EDMONDS — Sustainable Edmonds has designed a co-op solar energy project for the city, to allow renters, businesses and others to invest in solar.
Project plans include installing a community solar energy system in Edmonds atop the Frances Anderson Center, which houses the city’s parks and recreation department. The co-op would lease the site from the city. Last October, the City Council unanimously endorsed the idea of letting city-owned rooftops be used to capture solar electricity.
It is expected that the installation will produce up to 75,000 kilowatt hours annually, according to Chris Herman of Sustainable Edmonds, an organization that wants to help Edmonds move toward sustainable initiatives. That would produce enough power for 10 to 12 homes per year.
“This program allows everyone an opportunity to participate in affordable solar,” Herman said.
The proposed installation would provide a significant share of the center’s electrical use. It is estimated to save the city of Edmonds more than $30,000 over the next two decades.
Sustainable Edmonds has partnered with the for-profit business Tangerine Power in designing the solar power project. Tangerine Power, based in Seattle, develops community energy projects with local organizations.
This will be the first community-owned solar cooperative in Washington state, according to Stanley Florek, chief executive officer for Tangerine Power. Other projects have been developed by utilities.
Memberships in the cooperative are being sold as SunSlices, a Tangerine Power trademarked term, to individuals and businesses. Financial contributions to the project are projected to be returned to members by the year 2020. Shares are being sold for $1,000 through Tangerine Power’s website, www.tangerinepower.com.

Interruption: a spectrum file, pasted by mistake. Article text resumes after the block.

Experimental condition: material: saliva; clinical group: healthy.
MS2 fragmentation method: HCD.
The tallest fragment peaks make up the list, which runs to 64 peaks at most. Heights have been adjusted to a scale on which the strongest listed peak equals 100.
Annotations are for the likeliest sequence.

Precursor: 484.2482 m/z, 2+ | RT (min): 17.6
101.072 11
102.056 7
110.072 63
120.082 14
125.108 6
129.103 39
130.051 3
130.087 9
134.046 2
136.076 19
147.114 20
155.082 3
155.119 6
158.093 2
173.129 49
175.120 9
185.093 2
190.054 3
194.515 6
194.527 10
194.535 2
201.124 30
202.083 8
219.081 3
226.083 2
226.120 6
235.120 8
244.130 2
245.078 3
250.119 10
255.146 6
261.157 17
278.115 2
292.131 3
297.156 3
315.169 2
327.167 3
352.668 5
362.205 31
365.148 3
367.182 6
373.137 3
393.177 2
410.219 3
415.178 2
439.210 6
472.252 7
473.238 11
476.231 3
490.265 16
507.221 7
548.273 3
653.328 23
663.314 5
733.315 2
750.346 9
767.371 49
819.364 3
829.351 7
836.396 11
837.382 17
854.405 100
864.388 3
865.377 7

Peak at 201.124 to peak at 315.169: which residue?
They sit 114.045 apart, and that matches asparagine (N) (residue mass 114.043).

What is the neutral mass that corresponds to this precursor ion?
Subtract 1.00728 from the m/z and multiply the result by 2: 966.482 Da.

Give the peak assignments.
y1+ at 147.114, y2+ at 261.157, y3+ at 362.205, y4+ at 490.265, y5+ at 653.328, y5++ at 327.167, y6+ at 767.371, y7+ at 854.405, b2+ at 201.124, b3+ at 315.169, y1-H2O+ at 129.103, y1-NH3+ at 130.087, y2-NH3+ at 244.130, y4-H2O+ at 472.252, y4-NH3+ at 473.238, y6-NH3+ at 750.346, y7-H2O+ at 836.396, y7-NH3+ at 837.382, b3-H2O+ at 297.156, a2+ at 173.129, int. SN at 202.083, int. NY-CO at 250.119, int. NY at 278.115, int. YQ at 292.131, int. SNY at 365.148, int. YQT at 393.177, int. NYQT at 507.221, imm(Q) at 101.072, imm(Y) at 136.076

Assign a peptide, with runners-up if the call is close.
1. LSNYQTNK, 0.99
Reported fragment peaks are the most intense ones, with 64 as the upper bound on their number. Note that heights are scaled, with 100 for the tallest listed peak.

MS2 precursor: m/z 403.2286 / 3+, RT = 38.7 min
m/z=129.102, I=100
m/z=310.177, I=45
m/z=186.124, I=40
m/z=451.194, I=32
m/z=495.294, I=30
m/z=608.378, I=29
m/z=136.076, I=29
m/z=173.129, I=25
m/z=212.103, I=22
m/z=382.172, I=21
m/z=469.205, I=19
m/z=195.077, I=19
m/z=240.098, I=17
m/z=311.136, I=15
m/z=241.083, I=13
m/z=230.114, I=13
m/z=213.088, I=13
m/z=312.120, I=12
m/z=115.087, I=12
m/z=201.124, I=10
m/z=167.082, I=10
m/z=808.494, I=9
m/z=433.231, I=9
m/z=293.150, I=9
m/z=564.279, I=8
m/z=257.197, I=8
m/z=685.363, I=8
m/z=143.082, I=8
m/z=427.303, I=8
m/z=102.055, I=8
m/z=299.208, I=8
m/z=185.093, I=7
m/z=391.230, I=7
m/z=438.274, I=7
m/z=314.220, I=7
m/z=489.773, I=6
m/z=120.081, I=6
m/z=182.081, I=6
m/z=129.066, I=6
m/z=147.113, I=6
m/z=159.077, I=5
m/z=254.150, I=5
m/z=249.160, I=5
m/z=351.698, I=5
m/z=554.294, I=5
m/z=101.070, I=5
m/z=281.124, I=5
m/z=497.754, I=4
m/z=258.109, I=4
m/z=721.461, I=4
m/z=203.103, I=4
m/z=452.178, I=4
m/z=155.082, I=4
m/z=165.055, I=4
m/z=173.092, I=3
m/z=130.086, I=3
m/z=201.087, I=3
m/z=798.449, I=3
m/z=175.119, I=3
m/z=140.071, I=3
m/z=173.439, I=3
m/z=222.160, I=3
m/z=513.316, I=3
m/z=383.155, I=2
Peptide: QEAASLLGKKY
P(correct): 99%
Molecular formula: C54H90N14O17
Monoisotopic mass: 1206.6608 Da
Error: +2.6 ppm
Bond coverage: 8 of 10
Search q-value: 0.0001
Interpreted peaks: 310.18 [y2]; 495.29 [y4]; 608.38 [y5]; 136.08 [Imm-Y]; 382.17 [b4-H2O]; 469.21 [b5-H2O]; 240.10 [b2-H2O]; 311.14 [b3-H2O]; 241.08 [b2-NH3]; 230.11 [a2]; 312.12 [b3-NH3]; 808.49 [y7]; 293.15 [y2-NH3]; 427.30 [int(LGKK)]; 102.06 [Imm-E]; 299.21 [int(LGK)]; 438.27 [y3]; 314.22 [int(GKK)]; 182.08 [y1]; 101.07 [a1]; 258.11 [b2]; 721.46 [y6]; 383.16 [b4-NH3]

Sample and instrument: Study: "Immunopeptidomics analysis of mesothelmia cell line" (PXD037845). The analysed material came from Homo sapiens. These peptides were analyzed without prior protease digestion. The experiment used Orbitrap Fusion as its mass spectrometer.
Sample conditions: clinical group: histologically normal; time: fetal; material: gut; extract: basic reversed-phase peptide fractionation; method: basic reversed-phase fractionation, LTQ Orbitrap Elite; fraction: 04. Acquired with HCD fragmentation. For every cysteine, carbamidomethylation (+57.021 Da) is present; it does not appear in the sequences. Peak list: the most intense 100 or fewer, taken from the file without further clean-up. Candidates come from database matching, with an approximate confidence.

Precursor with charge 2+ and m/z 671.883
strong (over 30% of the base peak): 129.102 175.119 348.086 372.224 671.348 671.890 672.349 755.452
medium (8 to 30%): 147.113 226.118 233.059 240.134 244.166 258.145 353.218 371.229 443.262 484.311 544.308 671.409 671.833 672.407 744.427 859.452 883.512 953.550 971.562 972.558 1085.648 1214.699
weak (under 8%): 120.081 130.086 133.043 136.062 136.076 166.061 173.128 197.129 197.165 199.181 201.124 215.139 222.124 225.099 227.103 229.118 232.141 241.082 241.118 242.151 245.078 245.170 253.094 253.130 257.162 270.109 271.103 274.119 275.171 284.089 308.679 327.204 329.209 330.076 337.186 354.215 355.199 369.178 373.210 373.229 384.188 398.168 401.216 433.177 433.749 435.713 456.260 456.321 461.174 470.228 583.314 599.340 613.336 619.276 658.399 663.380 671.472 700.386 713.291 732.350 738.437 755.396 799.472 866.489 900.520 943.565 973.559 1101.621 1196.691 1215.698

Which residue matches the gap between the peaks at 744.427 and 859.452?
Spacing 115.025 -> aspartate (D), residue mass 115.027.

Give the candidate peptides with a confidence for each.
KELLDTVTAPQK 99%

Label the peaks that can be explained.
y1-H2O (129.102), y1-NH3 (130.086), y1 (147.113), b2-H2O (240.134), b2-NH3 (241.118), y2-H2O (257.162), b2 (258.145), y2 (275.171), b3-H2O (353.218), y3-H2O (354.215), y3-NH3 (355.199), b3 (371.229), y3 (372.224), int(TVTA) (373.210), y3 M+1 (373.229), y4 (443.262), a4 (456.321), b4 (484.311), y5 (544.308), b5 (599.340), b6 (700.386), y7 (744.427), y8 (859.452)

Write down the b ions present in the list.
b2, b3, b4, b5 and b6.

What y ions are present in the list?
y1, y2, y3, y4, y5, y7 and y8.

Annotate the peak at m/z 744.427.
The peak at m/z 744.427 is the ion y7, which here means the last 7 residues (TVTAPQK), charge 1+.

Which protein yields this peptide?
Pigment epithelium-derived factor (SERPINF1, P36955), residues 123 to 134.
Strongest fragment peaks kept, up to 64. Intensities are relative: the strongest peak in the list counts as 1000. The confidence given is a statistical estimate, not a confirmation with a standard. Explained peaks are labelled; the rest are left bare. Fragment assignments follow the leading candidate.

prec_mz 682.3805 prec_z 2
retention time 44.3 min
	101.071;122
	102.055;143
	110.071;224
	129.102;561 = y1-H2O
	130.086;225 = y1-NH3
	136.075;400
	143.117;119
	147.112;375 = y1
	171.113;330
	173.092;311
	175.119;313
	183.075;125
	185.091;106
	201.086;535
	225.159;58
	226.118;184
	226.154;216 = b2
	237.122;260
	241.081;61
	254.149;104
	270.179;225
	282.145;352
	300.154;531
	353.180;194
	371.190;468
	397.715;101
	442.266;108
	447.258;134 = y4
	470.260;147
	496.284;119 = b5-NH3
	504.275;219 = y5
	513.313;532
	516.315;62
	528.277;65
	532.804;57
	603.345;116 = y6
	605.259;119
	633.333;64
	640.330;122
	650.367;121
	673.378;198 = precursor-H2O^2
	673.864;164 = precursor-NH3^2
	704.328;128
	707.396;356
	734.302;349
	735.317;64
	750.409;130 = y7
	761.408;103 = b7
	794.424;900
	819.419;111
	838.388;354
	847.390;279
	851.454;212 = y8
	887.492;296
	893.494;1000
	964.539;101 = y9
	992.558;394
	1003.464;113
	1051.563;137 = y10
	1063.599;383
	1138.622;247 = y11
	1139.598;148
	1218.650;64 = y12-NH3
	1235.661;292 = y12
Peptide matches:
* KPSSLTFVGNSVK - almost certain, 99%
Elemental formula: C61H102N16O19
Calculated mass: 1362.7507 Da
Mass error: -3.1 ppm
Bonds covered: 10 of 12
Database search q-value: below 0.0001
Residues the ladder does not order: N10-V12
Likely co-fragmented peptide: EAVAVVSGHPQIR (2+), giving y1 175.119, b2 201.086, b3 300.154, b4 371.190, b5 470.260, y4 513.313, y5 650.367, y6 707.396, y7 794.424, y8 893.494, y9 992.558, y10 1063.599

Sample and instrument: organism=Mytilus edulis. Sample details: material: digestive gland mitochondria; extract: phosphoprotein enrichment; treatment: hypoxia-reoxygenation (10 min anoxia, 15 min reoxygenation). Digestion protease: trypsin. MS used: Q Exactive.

“This is a group buying program,” Florek said. “It is one way to enable others to participate who otherwise could not — renters, businesses that lease their space, or those with trees blocking the necessary southern-facing exposure.”
Tangerine Power will manage the installation of the solar energy system. Florek estimates that the project will take three months to install and commission once the SunSlices are fully subscribed. The goal is to have 40 sold by the end of December 2011.
As of Dec. 23, 10 shares have been spoken for. In addition to shares, a $25 membership fee is required. Investors also must be customers of Snohomish County PUD.
While most of the shares have been purchased by individuals, PCC Natural Markets also signed on as the first business investor.
“The Edmonds Community Solar Cooperative is a unique public-private partnership that gives the Edmonds community an opportunity to come together to lay the foundation for a long-term, clean energy source for its future power needs,” said Matt Smith, store director of the Edmonds PCC. “This initiative deserves the support of every organization that enjoys the many benefits of being located here.”
Jump-starting the Edmonds project are state incentives for participants in community solar projects. While the initial investors supply the up-front capital, those members then receive payments for the value of the electricity produced over time in proportion to their investment in the project.